Liberty Theatre

Dan Davenport, owner of Quiet Life Construction, checks the support system for a steel frame his company installed for a canopy for the Liberty Theatre. The finished canopy will resemble the one the Liberty Theatre building had a century ago.

The Liberty Theatre, an iconic movie house with a history that dates back to the silent film era, is a quiet but major step closer to being fully restored.

A steel frame for the La Grande theater’s canopy was installed Friday as part of a reconstruction project being conducted by the Liberty Theatre Foundation. The 2,000-pound frame was put in by Quiet Life Construction of Union, which used a forklift and did welding work to install the frame. Quiet Life Construction is the prime contractor for the Liberty Theatre project. 

The installation of the frame, made by La Grande metal fabricator Wyatt Williams, means that a foundation is now in place for a future canopy that will look almost identical to the one the Adams Avenue theater building had about a century ago.

“I’m excited. (The completed canopy) will boost visibility,” said Liberty Theatre Foundation member Ashley O’Toole.

The next step will be the addition of a 38-foot-by-6.5-foot roof, which will be put over the steel frame. Later, globe lights, ornate wood trim, glass skirting and other decorative elements will be added.

 “When it is finished and it is all lit up, it will look incredible,” O’Toole said.

He said the canopy is being re-created based on a photo of the Liberty Theatre building taken between 1910 and 1919. This was when the theater was named The Arcade. It became known as the Liberty Theatre in 1920.

The canopy will be below the

theater’s large sign, which was put up in late 2015 and is a replica of a Liberty sign installed many decades ago. 

The installation of the steel frame for the canopy comes about three months after 1,500 old bricks were installed on the facade of the theater’s main entrance. The bricks are from the old Central Elementary School on K Avenue, which was torn down in 2017 and replaced by the new Central school building at Second and H Street.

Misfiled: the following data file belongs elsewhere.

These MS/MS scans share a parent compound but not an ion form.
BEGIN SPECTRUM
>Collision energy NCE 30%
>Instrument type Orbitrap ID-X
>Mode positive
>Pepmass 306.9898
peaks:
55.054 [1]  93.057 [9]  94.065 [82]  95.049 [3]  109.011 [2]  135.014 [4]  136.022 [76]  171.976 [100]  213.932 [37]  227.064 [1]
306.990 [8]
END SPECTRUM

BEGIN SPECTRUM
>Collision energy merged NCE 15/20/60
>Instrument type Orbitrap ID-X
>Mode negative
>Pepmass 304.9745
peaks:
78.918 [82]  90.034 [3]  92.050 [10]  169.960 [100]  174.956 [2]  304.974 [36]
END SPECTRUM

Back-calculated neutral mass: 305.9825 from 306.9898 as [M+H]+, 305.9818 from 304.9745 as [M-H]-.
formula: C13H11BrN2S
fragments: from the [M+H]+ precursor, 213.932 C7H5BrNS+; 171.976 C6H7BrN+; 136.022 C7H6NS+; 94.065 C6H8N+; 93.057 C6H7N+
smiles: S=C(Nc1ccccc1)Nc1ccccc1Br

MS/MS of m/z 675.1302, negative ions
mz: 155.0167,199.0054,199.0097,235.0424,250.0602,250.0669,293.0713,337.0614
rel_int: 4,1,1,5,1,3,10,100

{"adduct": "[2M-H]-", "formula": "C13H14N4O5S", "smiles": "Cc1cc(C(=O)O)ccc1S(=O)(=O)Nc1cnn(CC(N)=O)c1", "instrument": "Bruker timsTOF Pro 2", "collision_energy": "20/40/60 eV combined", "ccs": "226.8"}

The bricks resemble those of the original theater’s entrance before it closed six decades ago and are a prominent part of the re-creation of the facade of the historic building. The entrance will include not only the canopy but two sets of double doors on either side of a box office.

Long-range plans for the Liberty Complex, which contains the Liberty Theatre building and the now vacant and historic Putnam building next to it, include a bakery, an extensive kitchen and eating area, a stage for entertainers, skylights, a dressing room for theater performers, offices, living quarters and much more. The Putnam building will be restored and will match the historic look of the Liberty Theatre.

Much of the Liberty Complex work is being funded by grants, including one for $200,000 received earlier this year from the Oregon Main Street Project. O’Toole said $100,000 of this grant went to the Liberty Theatre and $100,000 went to the Putnam building restoration.

The Putnam building is owned by Dale and Ginny Mammen of La Grande. Dale Mammen is a leader of the Liberty Theatre restoration project and a historical preservation consultant for the Liberty Theatre Foundation’s staff.

Crews are also continuing to do extensive work on restoring the interior of the Liberty Theatre. The theater was built in 1910 and closed in 1959, after which its facade and lobby were torn out to accommodate retail establishments. Work being done now includes framing for the lobby and putting in a platform for wheelchair viewing. Future work includes restoring the floor and balcony seating, building a staircase to the balcony and renovating the stage.

O’Toole said that an open house and fundraiser at the Liberty Theatre will be conducted in December. The date and time will be announced later. 

General assignment reporter

Beats include the communities of North Powder, Imbler, Island City and Union, education, Union County veterans programs and local history. Dick joined The Observer in 1983, first working as a sports and outdoors reporter.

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